SBC’s two-party system


A two-party system seems to be emerging in the Southern Baptist Convention (SBC). The question is whether the two parties will be divided over Calvinism or a different issue — when/where to stop drawing doctrinal lines.
Both issues have emerged in the SBC in recent years.
The announcement this week that Frank Cox (in photo) will be nominated for SBC president in June brings the divisions into greater light.
Cox, a suburban Atlanta pastor and captain of the Georgia Baptist Convention ship since the fundamentalist takeover, will oppose Southern Baptist Theological Seminary President Al Mohler, the most highly identified Calvinist in the SBC.
(Sure, a couple of other candidates will be nominated but attract little attention.)
Cox will be nominated by Alabama evangelist Junior Hill. If you want to find the Baptists most opposed to Calvinism, talk with the evangelists.
But the division into a two-party system is not completely clear.
Calvinism was not the emotionally debated issue at the 2007 SBC meeting in San Antonio. It was whether the narrow doctrinal statement, 2000 Baptist Faith and Message, was narrow enough.
A motion affirming the sufficiency of the statement passed by majority vote. But that has not stopped the SBC International Mission Board from imposing other doctrinal restrictions on missionaries.
Some SBC agency heads (including Mohler) described the Southern Baptist faith statement as a minimalist document for determining acceptable doctrine.
Some of this might be clarified if and when Cox makes a statement about whether or not he — like current SBC President Frank Page — thinks it is unwise to keep narrowing the doctrinal parameters for participation in the Convention.
(Anyone with the slightest knowledge knows, however, that the nature of fundamentalism is to continue tightening the circle of participation. Suspicion once reserved for those on the other side is turned on those once considered within the fold.)
Some say the contested election simply signifies a mild disagreement over whether an agency head should serve as SBC president. But Cox formerly served as vice president during seminary president Paige Patterson’s second term as SBC president.
In his nominating speech, former SBC President James Merritt gave Cox’s full support of Patterson as a top credential. So apparently, the conflict of interest issue is not a big deal to Cox.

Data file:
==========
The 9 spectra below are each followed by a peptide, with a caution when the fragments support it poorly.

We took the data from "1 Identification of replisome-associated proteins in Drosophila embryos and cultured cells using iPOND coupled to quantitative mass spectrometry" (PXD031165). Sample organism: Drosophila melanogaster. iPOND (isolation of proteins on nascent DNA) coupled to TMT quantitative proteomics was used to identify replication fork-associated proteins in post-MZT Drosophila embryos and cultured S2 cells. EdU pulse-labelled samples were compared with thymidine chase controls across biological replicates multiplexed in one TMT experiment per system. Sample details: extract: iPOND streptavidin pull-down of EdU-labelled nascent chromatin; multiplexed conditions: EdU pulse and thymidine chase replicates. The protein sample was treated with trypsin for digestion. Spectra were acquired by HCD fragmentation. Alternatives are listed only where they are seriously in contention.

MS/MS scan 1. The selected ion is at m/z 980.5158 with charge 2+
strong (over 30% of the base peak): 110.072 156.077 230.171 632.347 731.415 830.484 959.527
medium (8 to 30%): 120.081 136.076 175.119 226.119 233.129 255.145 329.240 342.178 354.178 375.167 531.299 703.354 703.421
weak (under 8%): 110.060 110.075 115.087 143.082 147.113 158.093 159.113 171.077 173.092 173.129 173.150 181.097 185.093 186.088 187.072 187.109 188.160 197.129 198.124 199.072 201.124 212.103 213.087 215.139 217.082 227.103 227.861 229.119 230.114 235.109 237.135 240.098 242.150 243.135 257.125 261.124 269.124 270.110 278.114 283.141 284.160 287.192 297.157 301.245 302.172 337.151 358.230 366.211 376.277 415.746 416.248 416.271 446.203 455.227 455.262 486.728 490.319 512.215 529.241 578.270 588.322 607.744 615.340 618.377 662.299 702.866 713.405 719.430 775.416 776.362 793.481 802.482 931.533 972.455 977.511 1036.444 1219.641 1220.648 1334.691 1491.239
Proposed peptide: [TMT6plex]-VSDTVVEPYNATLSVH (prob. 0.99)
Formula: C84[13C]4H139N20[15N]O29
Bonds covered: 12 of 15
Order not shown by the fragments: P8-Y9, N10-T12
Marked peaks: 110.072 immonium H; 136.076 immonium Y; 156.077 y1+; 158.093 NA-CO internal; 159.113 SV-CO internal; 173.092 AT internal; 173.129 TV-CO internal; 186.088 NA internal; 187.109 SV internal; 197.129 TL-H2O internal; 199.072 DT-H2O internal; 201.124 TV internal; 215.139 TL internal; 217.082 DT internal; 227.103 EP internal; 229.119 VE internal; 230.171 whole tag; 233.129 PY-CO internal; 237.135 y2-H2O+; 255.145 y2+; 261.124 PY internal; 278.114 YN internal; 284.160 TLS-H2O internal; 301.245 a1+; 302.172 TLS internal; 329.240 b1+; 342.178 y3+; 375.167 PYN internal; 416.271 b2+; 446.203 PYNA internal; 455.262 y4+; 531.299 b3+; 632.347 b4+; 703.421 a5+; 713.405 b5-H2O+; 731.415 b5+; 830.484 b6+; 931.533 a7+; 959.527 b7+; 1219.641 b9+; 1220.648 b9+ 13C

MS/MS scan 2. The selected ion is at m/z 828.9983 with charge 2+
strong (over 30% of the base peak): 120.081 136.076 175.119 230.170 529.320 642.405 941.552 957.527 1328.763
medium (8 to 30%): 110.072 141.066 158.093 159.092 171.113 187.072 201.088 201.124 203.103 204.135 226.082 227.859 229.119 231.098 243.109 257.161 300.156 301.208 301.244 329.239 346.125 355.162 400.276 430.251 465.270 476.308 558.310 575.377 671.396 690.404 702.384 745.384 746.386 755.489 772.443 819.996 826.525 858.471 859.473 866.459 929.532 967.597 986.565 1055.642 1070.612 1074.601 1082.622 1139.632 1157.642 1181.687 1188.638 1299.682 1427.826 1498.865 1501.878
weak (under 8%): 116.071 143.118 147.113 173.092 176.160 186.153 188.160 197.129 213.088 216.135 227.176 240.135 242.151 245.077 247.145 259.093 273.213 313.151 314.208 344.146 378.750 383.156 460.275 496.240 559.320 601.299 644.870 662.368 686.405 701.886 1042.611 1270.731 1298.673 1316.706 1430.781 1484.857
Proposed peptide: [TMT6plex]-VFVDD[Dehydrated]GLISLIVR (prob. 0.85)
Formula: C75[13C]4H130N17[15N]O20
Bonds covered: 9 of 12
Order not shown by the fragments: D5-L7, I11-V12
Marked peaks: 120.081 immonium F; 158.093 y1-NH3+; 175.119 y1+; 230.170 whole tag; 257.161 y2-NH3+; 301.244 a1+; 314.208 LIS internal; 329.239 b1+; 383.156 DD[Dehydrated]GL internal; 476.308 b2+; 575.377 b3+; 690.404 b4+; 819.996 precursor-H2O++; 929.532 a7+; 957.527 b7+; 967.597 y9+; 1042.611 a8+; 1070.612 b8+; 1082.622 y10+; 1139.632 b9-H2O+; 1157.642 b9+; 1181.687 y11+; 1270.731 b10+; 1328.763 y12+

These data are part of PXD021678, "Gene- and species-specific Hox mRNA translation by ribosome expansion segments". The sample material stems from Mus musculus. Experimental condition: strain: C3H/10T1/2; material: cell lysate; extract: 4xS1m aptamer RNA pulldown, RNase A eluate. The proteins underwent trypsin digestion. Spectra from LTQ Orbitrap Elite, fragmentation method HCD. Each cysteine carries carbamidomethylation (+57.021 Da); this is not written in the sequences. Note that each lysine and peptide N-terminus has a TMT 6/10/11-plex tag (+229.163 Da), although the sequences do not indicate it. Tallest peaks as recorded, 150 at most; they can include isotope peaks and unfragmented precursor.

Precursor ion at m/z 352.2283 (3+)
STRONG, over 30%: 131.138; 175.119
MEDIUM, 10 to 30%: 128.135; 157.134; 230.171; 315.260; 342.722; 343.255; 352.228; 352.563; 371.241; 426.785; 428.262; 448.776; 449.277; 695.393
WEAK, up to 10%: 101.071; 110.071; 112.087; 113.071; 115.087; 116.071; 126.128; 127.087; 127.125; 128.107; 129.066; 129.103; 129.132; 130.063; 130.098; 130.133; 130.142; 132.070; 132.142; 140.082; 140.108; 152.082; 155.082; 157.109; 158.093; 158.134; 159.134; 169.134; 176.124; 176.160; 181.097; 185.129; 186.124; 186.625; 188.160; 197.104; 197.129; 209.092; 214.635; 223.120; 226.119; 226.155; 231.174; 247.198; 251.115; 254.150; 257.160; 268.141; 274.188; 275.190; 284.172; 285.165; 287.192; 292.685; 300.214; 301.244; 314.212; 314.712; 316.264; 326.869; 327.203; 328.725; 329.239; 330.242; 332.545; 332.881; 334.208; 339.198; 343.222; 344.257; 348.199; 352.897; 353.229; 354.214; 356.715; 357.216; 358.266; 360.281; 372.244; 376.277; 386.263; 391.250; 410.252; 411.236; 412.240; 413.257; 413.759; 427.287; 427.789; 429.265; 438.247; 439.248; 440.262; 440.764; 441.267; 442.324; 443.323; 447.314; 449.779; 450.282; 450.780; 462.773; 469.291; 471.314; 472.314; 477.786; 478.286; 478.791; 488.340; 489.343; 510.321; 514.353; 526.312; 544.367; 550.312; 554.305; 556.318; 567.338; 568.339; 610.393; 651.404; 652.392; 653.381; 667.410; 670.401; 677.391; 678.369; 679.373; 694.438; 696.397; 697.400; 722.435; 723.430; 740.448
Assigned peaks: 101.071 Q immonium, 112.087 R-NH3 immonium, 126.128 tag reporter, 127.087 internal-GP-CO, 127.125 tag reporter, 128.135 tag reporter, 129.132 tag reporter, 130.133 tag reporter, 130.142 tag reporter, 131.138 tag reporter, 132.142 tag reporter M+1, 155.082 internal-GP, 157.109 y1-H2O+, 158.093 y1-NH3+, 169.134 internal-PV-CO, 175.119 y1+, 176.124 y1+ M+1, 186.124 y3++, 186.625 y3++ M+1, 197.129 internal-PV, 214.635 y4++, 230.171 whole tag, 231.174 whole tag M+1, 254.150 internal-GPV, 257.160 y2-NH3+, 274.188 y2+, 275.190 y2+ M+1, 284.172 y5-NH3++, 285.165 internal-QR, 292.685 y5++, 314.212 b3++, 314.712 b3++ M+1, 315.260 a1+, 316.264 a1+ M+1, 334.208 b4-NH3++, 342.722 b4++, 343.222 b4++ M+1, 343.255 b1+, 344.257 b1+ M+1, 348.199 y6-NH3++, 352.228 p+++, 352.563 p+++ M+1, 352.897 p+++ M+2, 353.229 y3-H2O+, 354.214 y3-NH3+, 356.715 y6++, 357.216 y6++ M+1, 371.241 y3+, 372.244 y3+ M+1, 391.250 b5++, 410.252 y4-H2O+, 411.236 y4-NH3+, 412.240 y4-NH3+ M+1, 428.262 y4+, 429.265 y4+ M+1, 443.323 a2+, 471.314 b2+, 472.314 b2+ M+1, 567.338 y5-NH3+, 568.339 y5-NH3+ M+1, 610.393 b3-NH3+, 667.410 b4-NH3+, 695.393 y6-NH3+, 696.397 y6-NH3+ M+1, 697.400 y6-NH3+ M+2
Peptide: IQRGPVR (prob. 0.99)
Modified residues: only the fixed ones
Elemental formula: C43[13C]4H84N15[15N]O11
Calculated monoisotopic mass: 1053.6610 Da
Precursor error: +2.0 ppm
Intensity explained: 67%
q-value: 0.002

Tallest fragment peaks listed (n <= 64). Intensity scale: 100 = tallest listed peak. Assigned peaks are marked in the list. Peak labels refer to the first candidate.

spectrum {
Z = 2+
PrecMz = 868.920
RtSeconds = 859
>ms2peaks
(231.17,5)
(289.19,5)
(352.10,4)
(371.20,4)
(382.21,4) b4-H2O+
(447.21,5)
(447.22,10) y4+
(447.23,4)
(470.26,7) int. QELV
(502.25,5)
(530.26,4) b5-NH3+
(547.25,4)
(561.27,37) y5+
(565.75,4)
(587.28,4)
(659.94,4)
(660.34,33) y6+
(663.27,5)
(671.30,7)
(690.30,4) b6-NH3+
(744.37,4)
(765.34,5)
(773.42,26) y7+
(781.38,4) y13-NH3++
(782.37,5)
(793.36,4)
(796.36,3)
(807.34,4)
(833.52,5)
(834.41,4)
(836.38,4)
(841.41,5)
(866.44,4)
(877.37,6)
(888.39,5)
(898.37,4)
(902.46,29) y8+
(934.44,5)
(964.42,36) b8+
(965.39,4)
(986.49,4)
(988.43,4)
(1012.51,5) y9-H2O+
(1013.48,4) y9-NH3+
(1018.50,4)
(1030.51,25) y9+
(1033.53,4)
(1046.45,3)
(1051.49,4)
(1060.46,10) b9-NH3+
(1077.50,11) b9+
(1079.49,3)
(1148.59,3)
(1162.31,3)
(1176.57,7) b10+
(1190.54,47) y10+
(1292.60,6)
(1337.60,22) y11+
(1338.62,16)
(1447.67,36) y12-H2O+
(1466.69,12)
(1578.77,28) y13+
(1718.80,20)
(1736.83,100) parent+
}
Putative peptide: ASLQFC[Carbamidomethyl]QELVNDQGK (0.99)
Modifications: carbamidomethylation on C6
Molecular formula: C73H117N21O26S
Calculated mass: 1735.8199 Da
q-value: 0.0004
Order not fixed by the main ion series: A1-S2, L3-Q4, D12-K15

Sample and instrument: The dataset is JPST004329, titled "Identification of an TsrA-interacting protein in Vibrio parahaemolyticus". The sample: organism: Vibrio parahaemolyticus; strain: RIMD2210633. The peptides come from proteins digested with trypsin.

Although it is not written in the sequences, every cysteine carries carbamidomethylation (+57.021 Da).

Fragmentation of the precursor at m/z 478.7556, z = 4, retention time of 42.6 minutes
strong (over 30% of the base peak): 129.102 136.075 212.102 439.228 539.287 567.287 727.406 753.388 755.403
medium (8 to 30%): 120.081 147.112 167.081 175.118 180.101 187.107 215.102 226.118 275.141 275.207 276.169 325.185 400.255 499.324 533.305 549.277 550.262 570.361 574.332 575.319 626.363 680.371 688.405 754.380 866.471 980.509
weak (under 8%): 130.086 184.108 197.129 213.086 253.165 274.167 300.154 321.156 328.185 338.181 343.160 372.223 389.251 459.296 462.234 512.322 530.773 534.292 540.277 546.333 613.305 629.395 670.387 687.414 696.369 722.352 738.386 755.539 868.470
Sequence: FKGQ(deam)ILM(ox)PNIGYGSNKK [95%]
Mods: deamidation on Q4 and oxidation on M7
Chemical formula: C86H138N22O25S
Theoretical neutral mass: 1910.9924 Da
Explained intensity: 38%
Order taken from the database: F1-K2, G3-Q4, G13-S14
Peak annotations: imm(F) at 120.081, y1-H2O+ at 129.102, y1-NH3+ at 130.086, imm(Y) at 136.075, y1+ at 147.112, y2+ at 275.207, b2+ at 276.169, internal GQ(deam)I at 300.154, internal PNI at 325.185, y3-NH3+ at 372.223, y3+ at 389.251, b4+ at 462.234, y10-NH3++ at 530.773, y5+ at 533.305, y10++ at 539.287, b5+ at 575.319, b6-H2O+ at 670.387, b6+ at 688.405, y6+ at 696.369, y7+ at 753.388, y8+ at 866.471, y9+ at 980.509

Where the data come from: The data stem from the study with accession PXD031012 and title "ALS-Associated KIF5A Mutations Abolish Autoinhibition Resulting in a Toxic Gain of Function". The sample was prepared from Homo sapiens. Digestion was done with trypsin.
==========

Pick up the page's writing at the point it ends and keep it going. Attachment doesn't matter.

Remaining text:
Recent research suggests the non-Calvinist candidate would have an edge if that becomes the primary issue of identification for the candidates. That is, unless a whole bunch of young Southern Seminary grads and students show up in Indianapolis this summer. (Younger SBC pastors are much more likely to consider themselves to be Calvinists compared to the larger SBC population.)
So it looks like two debated issues, that have become flash points within Southern Baptist life, are headed for the big meeting this summer. It will be interesting to see which one shows up during the presidential election.
In the usual fashion, these real issues will not be presented openly in nomination speeches. Reality is generally masked by a bunch of spiritual code words.
For some of us, these latest squabbles are only mildly interesting, at best. The SBC got way to narrow for us a long, long time ago.

7 Comments

  1. The undercurrent of viciousness that has been present in the pro/anti-Calvinism debate has been disconcerting…but not surprising. That discussion seems only to shed more light on the attitude of “my way or the highway” that has become prevalent.

    As these types of “discussions” continue and more resolutions are passed, it becomes more difficult for me to understand how this all aids in furthering the kingdom of God.

  2. This stuff has never been about the kingdom of God.

    Perhaps the SBC boys will reap the harvest they have sown so zealously for 30 years.

    Finally an issue where real differences exist is coming forward. The politics should make this a vicious race. I don’t know if they can keep this one contained. Both sides are so certain they are right and are so conversant with gutter politics it would have to come out in campaign stops and literature.

    I will stock up on pop corn. This should be interesting to watch.

  3. It may also be interesting to note whether Frank Page’s presidency makes any difference in the SBC.
    Overall, he has cast a kinder tone. Yet he seems to feel the need to act out on occasion (like bad-mouthing the New Baptist Covenant) to prove that he is really a “conservative”(read “fundamentalist”).
    (John McCain can relate.)
    What’s funny to me is that Page has reached out to include Calvinists (a position he strongly condemned in his book) but not to those who embrace women in ministry (a position he supported in his SWBTS dissertation).
    I know it has something to do with that little creed they passed in 2000. What a messed-up view of “essentials” of faith.

  4. JPierce and friends:
    I have gotten the dander up of a key Memphis Declaration signer, CB Scott at my blog.
    I have created an interesting fog for them cause I do find it interesting to follow the pilgrimage of Ben Cole, as I see him edging toward the Promised Land of David Gushee; and though I don’t have a lot to go on, I have a sense Harry Dent’s daughter, Ginny Brant; have a sense her heart may be open to the kind of insight David Gushee could show her.
    A lot has to do with the messenger.
    As for Calvinism, I still think our crowd generally has failed to address it from the vantage point of Marilynn Robinson in her collection of essays, The Death of Adam.